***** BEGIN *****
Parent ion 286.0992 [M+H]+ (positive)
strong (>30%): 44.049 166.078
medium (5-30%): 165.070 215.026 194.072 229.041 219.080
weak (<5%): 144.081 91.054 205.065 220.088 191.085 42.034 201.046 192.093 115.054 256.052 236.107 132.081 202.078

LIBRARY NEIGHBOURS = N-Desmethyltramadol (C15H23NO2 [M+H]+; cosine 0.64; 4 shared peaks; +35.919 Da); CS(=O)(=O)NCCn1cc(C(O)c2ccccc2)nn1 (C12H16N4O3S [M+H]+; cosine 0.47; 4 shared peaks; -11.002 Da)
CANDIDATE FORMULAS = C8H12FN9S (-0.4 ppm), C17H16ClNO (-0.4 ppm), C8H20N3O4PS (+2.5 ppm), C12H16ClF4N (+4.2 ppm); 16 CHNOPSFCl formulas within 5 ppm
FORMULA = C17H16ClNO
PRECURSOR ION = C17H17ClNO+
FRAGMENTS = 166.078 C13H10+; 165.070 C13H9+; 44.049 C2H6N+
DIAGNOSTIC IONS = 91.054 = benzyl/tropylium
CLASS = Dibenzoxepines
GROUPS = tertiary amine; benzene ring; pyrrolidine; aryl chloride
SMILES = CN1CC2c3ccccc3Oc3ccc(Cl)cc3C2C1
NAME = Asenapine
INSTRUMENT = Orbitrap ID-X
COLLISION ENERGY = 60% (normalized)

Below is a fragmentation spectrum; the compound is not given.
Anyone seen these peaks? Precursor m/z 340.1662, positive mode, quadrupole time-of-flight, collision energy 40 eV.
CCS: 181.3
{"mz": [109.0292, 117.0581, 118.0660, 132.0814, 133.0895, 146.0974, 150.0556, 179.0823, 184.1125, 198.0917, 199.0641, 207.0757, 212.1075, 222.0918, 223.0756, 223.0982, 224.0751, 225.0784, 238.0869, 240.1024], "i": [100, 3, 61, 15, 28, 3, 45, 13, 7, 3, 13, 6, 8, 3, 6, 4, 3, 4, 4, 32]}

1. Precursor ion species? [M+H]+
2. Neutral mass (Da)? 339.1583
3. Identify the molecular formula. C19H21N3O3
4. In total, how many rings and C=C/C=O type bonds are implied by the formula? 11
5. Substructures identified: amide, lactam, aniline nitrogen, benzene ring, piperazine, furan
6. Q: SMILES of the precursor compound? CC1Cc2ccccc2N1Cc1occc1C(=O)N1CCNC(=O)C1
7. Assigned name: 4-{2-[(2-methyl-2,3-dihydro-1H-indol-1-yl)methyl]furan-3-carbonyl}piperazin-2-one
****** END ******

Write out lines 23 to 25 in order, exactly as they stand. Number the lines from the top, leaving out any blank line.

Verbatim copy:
3. Identify the molecular formula. C19H21N3O3
4. In total, how many rings and C=C/C=O type bonds are implied by the formula? 11
5. Substructures identified: amide, lactam, aniline nitrogen, benzene ring, piperazine, furan